The most popular investment type among Sipp investors was open-ended funds, accounting for 36% of assets.
Investors using Isas are much more likely to hold individual shares than those using a Sipp, according to data from interactive investor (Money Observer’s parent company).
Figures revealed by the online broker show that as at February 2018, 47% of assets in Isas were in equities, compared to just 23% for Sipp investors.
Interactive investor asset breakdown as at 28 February 2019
|Exchange-traded fund (ETF)||5%||8%|
Instead, the most popular investment type among Sipp investors was open-ended funds, accounting for 36% of assets. Whereas, funds accounted for 23% of Isa assets.
The top five most popular funds for Sipp investors were dominated by Vanguard’s LifeStrategy fund range, which invests in various indices, with the equity weighting ranging from 20% to 100% and the balance held in bonds and cash. Ahead of retirement, investors could opt to switch from one fund to another and to reduce their equity holdings in order to protect capital.
As Rebecca O’Keefe, head of investment at interactive investor, notes: “Funds such as Vanguard’s LifeStrategy range allow investors to ratchet down their level of risk as they approach and enter retirement and begin to treat their pot of lifetime savings as an income stream.”
Alongside three of the funds in Vanguard LifeStrategy range that feature in the top five, were Fundsmith Equity and Lindsell Train Global Equity. Both funds have been among the UK’s top performing over the past decade and both managers are highly respected: Terry Smith and Nick Train.
Interactive investor SIPP top holdings as at 28 February 2019 – by value
|Equity||Open ended fund||Investment trust|
|1||Lloyds||Fundsmith Equity||Scottish Mortgage|
|2||Royal Dutch Shell||Vanguard LifeStrategy 80% Equity||Finsbury Growth & Income|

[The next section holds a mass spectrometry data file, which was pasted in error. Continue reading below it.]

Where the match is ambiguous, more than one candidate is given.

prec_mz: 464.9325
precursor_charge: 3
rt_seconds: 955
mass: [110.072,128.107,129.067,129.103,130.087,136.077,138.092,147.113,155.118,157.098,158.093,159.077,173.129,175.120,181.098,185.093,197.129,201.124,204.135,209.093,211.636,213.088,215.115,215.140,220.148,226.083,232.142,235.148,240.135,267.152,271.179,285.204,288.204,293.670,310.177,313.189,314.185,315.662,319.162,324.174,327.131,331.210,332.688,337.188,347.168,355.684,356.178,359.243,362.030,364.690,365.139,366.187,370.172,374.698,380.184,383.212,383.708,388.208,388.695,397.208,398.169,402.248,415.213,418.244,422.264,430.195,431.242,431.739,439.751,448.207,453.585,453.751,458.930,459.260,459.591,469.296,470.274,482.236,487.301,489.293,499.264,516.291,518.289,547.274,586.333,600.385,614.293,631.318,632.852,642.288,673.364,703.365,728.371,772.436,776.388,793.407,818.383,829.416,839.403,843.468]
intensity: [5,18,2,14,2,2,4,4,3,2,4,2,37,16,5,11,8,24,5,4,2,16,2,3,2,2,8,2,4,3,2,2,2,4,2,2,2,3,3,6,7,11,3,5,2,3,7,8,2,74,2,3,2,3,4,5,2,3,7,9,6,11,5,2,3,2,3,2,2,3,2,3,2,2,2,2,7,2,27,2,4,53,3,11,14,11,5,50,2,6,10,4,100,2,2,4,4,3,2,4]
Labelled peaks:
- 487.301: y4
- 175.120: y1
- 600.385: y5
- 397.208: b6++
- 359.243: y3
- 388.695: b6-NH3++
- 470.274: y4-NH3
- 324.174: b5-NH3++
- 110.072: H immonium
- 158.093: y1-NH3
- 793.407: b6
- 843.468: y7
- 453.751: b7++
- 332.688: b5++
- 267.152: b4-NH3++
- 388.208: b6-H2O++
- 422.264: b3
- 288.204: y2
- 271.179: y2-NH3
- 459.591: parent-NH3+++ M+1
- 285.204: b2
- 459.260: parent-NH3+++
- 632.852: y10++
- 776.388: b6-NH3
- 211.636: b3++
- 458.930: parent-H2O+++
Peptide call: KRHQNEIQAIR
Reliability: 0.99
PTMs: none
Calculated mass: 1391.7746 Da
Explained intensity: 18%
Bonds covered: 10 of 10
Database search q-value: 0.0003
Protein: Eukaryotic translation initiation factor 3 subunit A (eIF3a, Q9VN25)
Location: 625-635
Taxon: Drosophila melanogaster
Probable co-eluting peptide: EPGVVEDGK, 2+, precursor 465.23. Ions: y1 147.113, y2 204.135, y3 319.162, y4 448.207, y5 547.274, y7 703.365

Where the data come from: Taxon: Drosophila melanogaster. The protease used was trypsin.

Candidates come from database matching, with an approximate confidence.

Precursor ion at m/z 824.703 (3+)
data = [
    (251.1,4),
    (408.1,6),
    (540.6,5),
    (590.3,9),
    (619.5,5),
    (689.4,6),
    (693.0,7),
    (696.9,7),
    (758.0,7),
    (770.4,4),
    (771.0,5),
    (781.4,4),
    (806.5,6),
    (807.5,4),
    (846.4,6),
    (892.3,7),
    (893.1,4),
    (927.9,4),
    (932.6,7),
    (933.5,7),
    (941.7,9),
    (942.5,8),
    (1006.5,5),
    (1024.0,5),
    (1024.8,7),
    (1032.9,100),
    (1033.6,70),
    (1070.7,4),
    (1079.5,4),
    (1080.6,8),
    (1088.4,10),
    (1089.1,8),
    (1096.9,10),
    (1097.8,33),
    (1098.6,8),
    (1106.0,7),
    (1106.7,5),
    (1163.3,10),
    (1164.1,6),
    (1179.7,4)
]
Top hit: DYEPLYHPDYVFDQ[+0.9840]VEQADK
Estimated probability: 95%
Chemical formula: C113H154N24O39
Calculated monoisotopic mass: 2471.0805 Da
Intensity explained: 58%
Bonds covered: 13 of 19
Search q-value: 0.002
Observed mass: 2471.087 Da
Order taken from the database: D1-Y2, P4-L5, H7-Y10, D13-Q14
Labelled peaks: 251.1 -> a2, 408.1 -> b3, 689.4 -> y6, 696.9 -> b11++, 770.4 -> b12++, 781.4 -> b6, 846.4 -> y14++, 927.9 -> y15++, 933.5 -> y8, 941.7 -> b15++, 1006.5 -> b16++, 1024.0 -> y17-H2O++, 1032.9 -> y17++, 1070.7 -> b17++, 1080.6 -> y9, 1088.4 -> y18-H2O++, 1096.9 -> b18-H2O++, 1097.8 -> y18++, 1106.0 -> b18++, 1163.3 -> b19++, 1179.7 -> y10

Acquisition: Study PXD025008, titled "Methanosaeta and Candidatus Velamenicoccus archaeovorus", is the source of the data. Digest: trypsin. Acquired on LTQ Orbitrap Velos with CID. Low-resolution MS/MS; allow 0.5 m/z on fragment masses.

|3||Amazon||Vanguard LifeStrategy 60% Equity||Woodford Patient Capital|
|4||BP||Lindsell Train Global Equity||Baillie Gifford Shin Nippon|
|5||GlaxoSmithKline||Vanguard LifeStrategy 100% Equity||City of London|
Isa and Sipp customers, however, opted for equal amounts of investment trusts, at 12%.
Among Sipp investors the most popular investment trust is Scottish Mortgage. The Baillie Gifford managed global trust has provided investors with a return of 147% over the past five years.
Sipp investors also held a much larger amount of cash – 21% compared to 13%. The cash in Sipp accounts, says O’Keeffe, can be put down to two reasons.
First, the recent market volatility. O’Keefe says: “When markets are volatile, if you are taking money from your investments it is important to have some sort of buffer zone, so that you are not having to sell investments in a downturn.” Meanwhile, other investors may simply be keeping their powder dry in anticipation for further market dips presenting new investment opportunities.
Second, and more specific to Sipp investors, much of the cash will be held by those approaching drawdown or taking tax-free cash under the pension freedoms.
The difference in holdings between Isa and Sipp investors reflect the different approach to risk investors in either tax wrapper is likely to take.
Sipp investors are saving for retirement. That means that biggest danger is permanent capital loss, particularly as investors approach drawdown age. That means, for many, individual shares pose too much of a risk.
Isa investors, without being reckless, may calculate that they can tolerate a higher level of risk with what is likely their personal savings pot.
- Pensions versus Isas: a beginner's guide
At the same time, the sort of private investor that hopes to strike gold in the here and now by stock picking is more likely to have at least part of their holdings in an Isa than a Sipp. The former provides tax efficiency, while also allowing the investor to access the capital at any time.
Sipp investors, in contrast, know that they cannot touch their money until they are at least 55, and therefore more likely to enjoy the steady compounding growth of less risky investments.
This article was originally published in our sister magazine Money Observer, which ceased publication in August 2020.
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